View of the aluminium factory Sør-Norge Aluminium AS at Husnes, NorwayPhoto: Jostein Røstbø CC 3.0 Unported no changes made
Other important products are nitrogen and calcium nitrate. Also important are the wood finishing and paper industries, shipbuilding and cement industries. The chemical and petrochemical industries are becoming increasingly important due to the extraction of natural gas and petroleum. The main refineries are located at Bamble, Rafsnes and Mongstad. The construction sector is also of great importance.
Norway has had a surplus on the trade balance since 1989, mainly due to oil exports. Important export products are also machines, metals (aluminum), paper and cellulose, fish and chemical products. Total exports were $ 102.8 billion in 2017. Mainly machines, raw materials and semi-finished products, petroleum and petroleum products, foodstuffs, cars and ships are imported. Total imports were $ 95.1 billion in 2017. The main trading partners are the EU, the Scandinavian neighbors and the United States.
Export products NorwayPhoto: R Haussmann, Cesar Hidalgo, et. al. CC 3.0 Unported no changes made
There have never been many roads and therefore a coastal shipping has always played a central role in transportation. Since the arrival of the railways, typical 'station cities' have emerged inland. The rail network is not extensive. From Narvik there is a connection to the Swedish railway network with an ore line to Kiruna.
NSB train, NorwayPhoto: MPW57 CC 3.0 Unported no changes made
The Hurtigrute from Bergen to Kirkenes occupies a central place in passenger transport by sea. Transport by air is provided by SAS (also international), Braathens SAFE and Widerøe. From Norway there are ferry connections to Denmark, Germany, the Netherlands and England. Norway has the fifth largest merchant fleet in the world with more than 1,600 ships of 100 gross tons and larger. The shipping companies have significant interests in the petroleum industry. Norway is one of the first countries to specialize in super tankers.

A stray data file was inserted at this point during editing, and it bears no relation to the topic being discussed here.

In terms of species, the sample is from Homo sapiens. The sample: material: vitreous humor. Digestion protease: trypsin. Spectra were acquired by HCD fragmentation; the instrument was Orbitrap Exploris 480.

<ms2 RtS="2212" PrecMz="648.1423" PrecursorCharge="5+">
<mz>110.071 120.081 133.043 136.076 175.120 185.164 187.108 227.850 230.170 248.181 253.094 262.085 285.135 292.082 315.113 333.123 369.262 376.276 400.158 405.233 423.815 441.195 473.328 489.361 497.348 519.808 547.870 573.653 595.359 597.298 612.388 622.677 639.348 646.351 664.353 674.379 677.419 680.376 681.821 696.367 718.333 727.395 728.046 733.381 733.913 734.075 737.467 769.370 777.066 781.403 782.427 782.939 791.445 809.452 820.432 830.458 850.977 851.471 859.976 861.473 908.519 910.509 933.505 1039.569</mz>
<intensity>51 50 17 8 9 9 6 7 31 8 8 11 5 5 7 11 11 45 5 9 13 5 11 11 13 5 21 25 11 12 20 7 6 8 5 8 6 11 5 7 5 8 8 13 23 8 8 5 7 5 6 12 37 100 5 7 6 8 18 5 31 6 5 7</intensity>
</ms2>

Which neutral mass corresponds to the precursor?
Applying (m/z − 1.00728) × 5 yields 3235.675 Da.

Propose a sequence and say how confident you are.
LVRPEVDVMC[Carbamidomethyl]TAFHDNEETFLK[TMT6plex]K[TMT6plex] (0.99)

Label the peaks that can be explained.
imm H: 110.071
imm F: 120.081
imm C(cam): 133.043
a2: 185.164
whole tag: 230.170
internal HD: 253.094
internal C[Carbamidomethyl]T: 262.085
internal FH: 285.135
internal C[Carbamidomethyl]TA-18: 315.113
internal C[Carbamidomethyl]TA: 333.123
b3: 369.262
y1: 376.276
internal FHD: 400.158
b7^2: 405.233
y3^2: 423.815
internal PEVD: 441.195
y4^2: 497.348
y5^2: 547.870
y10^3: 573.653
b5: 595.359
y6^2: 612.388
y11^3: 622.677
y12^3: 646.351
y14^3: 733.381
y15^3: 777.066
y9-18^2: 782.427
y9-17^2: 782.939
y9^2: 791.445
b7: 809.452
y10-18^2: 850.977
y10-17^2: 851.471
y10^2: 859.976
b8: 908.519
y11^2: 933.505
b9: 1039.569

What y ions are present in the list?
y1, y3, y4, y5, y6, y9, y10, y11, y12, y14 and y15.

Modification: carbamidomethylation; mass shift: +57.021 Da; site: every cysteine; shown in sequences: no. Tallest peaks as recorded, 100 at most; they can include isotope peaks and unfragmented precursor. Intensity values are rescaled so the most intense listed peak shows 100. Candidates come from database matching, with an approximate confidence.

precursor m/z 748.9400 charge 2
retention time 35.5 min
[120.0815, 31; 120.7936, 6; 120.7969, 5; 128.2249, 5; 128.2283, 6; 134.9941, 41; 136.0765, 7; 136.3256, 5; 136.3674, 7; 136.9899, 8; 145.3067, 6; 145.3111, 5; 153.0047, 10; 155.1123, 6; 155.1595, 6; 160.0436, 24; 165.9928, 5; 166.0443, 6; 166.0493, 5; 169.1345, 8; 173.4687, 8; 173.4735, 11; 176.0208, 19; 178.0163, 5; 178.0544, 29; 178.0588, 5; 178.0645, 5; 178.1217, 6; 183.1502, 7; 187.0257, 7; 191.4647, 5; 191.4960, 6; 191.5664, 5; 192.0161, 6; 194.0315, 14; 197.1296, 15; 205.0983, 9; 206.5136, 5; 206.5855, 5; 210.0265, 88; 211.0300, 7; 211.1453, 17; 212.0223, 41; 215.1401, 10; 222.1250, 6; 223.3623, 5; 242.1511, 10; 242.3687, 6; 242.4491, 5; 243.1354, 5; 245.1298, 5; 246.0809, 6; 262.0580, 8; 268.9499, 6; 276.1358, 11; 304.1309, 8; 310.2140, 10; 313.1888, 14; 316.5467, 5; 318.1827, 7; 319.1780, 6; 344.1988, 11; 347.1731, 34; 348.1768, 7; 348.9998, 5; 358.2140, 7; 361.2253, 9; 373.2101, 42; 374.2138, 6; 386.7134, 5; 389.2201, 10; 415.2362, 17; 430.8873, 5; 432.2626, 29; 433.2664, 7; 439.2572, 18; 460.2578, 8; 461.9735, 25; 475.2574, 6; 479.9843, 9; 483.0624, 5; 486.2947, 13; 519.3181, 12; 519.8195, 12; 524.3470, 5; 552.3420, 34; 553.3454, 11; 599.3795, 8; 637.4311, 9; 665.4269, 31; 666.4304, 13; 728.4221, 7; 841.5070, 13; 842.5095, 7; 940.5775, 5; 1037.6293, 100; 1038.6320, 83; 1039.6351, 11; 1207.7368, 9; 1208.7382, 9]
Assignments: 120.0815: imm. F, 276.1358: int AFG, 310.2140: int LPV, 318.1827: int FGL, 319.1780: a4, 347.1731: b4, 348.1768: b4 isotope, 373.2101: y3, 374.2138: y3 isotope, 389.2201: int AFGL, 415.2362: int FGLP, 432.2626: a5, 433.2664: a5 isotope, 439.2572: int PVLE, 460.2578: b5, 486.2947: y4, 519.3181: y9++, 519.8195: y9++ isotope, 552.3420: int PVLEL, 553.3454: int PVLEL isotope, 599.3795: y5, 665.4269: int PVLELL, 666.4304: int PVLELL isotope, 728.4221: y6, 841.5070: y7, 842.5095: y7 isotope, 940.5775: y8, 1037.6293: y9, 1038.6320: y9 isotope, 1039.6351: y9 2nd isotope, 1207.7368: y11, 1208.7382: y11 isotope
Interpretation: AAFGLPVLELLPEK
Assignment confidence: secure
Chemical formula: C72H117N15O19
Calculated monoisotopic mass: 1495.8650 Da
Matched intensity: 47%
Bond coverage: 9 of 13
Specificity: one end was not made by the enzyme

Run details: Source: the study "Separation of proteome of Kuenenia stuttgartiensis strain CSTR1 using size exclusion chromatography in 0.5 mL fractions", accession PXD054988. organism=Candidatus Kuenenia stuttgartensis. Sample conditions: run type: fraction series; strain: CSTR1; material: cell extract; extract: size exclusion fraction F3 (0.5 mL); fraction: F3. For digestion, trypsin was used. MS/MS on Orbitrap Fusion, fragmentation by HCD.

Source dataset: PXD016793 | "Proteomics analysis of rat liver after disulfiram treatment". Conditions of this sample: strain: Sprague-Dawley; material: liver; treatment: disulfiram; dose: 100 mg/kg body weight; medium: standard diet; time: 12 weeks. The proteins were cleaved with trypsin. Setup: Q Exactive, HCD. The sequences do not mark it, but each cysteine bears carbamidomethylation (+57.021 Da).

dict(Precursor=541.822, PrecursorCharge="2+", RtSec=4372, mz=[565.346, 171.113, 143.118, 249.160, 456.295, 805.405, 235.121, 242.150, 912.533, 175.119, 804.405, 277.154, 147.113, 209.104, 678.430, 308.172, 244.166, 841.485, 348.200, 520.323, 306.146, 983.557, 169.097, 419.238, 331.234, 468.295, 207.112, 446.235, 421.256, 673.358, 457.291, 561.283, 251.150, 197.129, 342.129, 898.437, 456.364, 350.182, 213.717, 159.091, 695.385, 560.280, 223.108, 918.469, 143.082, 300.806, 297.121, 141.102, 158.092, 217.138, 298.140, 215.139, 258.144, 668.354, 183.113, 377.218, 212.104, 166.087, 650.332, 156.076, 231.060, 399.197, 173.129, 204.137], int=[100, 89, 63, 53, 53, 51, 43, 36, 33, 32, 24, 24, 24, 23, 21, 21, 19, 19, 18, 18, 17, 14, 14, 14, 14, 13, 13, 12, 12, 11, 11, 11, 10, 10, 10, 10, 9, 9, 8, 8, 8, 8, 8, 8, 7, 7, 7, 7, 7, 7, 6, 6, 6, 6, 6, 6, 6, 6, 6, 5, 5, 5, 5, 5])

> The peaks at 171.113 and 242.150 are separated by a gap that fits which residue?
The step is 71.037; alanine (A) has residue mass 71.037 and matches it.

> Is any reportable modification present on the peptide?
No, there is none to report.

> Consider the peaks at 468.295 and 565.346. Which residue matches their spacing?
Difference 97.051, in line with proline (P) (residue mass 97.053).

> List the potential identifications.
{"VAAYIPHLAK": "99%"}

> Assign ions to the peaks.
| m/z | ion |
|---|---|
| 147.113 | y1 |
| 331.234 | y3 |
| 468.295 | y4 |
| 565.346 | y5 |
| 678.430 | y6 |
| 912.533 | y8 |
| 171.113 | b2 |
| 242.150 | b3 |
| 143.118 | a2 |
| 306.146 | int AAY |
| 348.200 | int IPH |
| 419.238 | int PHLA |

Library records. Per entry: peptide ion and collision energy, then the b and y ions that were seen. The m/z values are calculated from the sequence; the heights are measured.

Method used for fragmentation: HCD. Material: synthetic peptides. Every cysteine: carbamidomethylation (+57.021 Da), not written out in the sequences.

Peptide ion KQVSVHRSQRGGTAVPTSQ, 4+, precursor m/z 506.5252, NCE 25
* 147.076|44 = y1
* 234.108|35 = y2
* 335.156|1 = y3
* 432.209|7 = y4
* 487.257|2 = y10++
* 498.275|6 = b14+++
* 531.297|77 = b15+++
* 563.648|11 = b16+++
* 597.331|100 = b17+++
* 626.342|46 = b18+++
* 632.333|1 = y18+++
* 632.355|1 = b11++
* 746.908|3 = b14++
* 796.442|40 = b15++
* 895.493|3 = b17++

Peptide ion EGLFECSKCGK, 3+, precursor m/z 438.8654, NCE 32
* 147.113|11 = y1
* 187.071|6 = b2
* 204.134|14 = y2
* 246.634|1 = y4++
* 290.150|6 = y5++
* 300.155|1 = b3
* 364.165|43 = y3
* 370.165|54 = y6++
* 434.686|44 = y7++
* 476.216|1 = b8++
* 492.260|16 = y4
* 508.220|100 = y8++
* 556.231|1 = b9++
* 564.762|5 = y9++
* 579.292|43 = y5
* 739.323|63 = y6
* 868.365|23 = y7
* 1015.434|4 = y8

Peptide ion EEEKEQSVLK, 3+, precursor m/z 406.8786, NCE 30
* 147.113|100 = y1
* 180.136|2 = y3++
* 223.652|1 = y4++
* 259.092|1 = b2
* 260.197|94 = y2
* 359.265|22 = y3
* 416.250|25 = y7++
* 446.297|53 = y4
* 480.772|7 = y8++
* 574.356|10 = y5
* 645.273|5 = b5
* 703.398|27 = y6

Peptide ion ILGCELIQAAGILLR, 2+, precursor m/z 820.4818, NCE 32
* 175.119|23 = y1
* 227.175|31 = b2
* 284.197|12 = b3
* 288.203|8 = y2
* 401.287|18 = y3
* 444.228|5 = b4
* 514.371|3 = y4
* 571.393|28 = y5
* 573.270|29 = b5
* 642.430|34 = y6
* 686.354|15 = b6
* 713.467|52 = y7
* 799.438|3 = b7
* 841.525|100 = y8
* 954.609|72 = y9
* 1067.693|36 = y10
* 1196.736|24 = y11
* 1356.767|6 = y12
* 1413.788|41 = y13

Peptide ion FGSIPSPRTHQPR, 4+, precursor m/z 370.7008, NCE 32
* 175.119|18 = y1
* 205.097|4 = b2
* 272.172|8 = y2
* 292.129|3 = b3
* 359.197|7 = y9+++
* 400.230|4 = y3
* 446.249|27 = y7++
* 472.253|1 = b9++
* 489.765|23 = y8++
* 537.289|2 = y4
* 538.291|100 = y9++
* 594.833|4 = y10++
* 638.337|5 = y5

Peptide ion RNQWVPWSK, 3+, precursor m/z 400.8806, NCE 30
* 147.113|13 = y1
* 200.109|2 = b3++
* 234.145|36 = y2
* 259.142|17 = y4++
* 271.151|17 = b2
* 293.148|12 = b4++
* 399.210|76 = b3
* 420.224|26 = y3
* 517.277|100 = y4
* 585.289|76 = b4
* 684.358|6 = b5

Hurtigruten ship, NorwayPhoto: I, Nsaa CC 3.0 Unported no changes made
The longest tunnel in the world was opened in Norway in 2001: the Laerdal Tunnel is 24.5 km long and starts 300 km northwest of Oslo and connects Oslo with Bergen.
Laerdal tunnel, NorwayPhoto: Sergey Ashmarin CC 3.0 Unported no changes made
The listed Scandinavian Airlines, a part of the SAS Group and formerly known as the Scandinavian Airlines System, has been the joint airline of Denmark, Norway and Sweden since its inception in 1946. The governments of Sweden and Denmark still hold shares, the rest is in private hands. In March 2021, Scandinavian Airlines had a fleet of 132 aircraft.
Boeing 737-683 Scandinavian Airlines (SAS), NorwayPhoto: Alf van Beem in the public domain
Dominicus, J. / Noorwegen
Hoogendoorn, H. / Noorwegen
Meesters, G. / Zuid-Noorwegen
Schagen, K. / Noorwegen
CIA - World Factbook
BBC - Country ProfilesLast updated January 2023